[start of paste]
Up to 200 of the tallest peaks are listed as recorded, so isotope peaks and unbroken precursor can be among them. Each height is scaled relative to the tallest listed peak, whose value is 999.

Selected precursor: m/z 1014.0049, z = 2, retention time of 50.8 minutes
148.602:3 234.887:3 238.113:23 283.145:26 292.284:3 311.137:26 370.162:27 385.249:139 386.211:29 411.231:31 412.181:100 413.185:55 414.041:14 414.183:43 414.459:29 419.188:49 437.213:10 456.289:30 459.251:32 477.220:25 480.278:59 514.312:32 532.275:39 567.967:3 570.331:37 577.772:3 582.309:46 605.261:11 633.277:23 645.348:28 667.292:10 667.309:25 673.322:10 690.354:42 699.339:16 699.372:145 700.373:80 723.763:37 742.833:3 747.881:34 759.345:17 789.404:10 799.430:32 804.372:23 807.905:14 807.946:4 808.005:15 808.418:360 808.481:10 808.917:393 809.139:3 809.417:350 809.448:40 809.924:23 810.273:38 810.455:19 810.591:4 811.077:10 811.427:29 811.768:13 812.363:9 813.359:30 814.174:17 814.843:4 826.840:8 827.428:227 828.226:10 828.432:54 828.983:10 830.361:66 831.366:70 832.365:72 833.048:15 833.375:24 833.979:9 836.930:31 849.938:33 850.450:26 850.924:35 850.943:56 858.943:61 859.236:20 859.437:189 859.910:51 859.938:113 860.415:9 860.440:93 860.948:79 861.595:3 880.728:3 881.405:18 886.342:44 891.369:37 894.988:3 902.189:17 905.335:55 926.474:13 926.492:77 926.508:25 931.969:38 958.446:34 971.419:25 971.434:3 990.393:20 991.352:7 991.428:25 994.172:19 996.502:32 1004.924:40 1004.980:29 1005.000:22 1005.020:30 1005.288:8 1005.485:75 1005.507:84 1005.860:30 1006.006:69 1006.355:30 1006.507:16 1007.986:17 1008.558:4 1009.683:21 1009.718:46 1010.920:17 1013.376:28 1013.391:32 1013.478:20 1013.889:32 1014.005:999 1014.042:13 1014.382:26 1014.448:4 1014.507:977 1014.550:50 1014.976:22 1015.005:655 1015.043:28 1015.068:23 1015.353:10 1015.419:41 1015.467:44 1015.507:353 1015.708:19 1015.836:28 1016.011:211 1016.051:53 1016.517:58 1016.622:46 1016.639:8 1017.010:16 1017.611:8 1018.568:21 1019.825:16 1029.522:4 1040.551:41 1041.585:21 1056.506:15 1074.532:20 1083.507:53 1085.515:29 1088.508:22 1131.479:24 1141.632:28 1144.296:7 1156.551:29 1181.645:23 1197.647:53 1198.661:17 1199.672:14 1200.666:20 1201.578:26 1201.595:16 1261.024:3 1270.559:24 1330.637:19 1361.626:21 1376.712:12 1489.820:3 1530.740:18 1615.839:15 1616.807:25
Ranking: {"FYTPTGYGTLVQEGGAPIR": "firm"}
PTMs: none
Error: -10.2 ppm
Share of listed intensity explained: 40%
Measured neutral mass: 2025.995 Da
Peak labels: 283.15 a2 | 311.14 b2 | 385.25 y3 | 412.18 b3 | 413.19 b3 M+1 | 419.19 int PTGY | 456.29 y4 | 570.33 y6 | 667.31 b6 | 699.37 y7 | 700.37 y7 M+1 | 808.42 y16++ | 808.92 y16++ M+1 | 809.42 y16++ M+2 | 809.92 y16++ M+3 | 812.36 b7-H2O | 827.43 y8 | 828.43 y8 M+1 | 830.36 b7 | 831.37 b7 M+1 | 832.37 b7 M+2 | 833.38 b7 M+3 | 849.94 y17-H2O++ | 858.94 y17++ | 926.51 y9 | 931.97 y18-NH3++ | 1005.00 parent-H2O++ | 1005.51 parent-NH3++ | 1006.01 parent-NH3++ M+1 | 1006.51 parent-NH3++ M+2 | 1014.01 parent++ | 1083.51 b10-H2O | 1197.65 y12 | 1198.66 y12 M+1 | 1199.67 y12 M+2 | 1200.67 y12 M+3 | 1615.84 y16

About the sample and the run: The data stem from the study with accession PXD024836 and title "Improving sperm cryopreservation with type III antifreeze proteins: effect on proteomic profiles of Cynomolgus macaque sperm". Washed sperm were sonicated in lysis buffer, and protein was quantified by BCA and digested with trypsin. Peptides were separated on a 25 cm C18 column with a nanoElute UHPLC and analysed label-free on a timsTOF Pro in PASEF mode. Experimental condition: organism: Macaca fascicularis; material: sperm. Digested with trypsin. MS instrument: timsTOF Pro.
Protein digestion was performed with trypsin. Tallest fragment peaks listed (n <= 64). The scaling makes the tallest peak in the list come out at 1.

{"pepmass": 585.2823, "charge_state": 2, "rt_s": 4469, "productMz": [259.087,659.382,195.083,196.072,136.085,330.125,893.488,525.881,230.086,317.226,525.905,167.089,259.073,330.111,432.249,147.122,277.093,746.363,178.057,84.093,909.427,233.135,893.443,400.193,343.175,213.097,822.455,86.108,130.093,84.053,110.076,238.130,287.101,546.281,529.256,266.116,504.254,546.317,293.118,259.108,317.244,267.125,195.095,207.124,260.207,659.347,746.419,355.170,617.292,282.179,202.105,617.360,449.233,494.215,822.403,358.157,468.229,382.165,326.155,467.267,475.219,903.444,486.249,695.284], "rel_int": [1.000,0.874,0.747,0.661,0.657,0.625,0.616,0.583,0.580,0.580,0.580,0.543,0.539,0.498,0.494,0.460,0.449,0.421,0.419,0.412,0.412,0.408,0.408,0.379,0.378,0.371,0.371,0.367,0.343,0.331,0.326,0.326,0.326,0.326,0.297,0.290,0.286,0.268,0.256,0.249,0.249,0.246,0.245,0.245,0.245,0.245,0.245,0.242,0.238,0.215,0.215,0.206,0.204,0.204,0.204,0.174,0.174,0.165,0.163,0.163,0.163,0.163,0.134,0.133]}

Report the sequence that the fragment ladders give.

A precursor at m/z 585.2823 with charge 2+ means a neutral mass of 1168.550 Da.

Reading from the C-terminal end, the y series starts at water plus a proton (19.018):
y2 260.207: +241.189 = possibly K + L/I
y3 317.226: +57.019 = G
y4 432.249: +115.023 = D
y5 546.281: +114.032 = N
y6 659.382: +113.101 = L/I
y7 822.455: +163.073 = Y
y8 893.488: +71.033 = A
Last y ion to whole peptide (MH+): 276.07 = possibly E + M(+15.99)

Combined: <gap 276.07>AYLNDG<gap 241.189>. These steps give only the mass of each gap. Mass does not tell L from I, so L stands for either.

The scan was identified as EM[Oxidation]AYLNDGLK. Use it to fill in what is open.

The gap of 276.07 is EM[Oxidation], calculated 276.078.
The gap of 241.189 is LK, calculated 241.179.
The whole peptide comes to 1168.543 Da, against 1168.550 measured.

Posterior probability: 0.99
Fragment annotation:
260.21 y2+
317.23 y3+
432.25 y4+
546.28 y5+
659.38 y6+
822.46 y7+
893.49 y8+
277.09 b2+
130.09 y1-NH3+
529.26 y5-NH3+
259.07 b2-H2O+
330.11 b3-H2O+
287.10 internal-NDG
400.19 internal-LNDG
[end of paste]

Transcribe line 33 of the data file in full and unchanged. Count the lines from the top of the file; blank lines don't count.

432.25 y4+